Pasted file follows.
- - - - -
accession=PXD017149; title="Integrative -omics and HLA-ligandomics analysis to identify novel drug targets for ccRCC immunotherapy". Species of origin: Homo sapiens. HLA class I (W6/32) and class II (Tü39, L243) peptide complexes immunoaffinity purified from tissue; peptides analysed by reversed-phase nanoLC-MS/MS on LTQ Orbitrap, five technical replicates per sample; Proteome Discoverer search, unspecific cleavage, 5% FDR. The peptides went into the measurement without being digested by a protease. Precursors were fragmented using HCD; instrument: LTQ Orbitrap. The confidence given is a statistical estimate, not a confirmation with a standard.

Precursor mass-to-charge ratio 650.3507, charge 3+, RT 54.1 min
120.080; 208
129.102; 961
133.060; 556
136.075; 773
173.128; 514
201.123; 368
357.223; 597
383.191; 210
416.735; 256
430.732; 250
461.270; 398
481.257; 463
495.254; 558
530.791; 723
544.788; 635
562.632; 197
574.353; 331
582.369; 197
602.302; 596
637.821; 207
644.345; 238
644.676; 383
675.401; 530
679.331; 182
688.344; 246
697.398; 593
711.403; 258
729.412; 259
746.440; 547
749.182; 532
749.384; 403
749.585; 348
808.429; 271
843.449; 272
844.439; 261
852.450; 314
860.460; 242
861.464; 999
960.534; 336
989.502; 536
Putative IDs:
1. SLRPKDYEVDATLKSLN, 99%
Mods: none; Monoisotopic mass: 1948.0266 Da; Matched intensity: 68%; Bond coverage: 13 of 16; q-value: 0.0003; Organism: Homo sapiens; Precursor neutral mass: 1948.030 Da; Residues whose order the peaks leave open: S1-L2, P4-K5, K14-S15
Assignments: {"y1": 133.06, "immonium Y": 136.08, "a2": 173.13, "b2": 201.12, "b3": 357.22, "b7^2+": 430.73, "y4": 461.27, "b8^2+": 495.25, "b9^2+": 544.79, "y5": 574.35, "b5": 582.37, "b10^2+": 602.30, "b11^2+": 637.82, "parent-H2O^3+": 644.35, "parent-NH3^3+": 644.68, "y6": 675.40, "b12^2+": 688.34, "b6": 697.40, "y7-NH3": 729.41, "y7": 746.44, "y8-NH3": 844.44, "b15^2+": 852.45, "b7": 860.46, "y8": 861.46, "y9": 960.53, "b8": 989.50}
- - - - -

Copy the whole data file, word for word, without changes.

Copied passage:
accession=PXD017149; title="Integrative -omics and HLA-ligandomics analysis to identify novel drug targets for ccRCC immunotherapy". Species of origin: Homo sapiens. HLA class I (W6/32) and class II (Tü39, L243) peptide complexes immunoaffinity purified from tissue; peptides analysed by reversed-phase nanoLC-MS/MS on LTQ Orbitrap, five technical replicates per sample; Proteome Discoverer search, unspecific cleavage, 5% FDR. The peptides went into the measurement without being digested by a protease. Precursors were fragmented using HCD; instrument: LTQ Orbitrap. The confidence given is a statistical estimate, not a confirmation with a standard.

Precursor mass-to-charge ratio 650.3507, charge 3+, RT 54.1 min
120.080; 208
129.102; 961
133.060; 556
136.075; 773
173.128; 514
201.123; 368
357.223; 597
383.191; 210
416.735; 256
430.732; 250
461.270; 398
481.257; 463
495.254; 558
530.791; 723
544.788; 635
562.632; 197
574.353; 331
582.369; 197
602.302; 596
637.821; 207
644.345; 238
644.676; 383
675.401; 530
679.331; 182
688.344; 246
697.398; 593
711.403; 258
729.412; 259
746.440; 547
749.182; 532
749.384; 403
749.585; 348
808.429; 271
843.449; 272
844.439; 261
852.450; 314
860.460; 242
861.464; 999
960.534; 336
989.502; 536
Putative IDs:
1. SLRPKDYEVDATLKSLN, 99%
Mods: none; Monoisotopic mass: 1948.0266 Da; Matched intensity: 68%; Bond coverage: 13 of 16; q-value: 0.0003; Organism: Homo sapiens; Precursor neutral mass: 1948.030 Da; Residues whose order the peaks leave open: S1-L2, P4-K5, K14-S15
Assignments: {"y1": 133.06, "immonium Y": 136.08, "a2": 173.13, "b2": 201.12, "b3": 357.22, "b7^2+": 430.73, "y4": 461.27, "b8^2+": 495.25, "b9^2+": 544.79, "y5": 574.35, "b5": 582.37, "b10^2+": 602.30, "b11^2+": 637.82, "parent-H2O^3+": 644.35, "parent-NH3^3+": 644.68, "y6": 675.40, "b12^2+": 688.34, "b6": 697.40, "y7-NH3": 729.41, "y7": 746.44, "y8-NH3": 844.44, "b15^2+": 852.45, "b7": 860.46, "y8": 861.46, "y9": 960.53, "b8": 989.50}